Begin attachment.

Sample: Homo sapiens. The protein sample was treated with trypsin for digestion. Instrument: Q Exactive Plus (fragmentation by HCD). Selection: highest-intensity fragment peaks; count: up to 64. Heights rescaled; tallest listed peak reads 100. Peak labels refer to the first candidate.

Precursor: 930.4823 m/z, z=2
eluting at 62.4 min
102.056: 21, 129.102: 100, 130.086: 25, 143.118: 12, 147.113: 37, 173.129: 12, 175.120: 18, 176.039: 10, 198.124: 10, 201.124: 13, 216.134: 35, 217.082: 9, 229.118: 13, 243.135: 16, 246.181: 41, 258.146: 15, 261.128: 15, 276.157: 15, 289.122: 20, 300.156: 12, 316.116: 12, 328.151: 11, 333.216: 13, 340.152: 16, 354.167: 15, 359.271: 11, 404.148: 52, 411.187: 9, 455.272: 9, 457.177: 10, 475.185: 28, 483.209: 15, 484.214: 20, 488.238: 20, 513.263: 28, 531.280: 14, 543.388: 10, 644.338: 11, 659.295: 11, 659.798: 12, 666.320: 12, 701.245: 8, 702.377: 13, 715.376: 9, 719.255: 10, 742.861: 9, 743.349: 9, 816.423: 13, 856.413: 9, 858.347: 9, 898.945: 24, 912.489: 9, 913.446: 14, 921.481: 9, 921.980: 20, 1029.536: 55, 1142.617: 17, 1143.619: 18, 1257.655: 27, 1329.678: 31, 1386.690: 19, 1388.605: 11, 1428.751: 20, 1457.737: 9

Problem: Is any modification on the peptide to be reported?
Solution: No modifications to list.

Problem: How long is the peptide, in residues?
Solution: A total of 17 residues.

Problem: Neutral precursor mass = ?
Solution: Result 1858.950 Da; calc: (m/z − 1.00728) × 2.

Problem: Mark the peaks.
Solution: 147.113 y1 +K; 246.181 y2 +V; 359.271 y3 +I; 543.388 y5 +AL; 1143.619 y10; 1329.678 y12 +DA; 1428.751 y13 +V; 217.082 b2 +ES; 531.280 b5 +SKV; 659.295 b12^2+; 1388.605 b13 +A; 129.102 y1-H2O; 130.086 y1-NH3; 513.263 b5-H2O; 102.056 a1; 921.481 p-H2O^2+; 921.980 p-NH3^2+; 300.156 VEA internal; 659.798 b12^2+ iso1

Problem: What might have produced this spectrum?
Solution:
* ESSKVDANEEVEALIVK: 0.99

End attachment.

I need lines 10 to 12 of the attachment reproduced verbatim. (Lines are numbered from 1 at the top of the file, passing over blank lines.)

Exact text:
Solution: Result 1858.950 Da; calc: (m/z − 1.00728) × 2.

Problem: Mark the peaks.
Solution: 147.113 y1 +K; 246.181 y2 +V; 359.271 y3 +I; 543.388 y5 +AL; 1143.619 y10; 1329.678 y12 +DA; 1428.751 y13 +V; 217.082 b2 +ES; 531.280 b5 +SKV; 659.295 b12^2+; 1388.605 b13 +A; 129.102 y1-H2O; 130.086 y1-NH3; 513.263 b5-H2O; 102.056 a1; 921.481 p-H2O^2+; 921.980 p-NH3^2+; 300.156 VEA internal; 659.798 b12^2+ iso1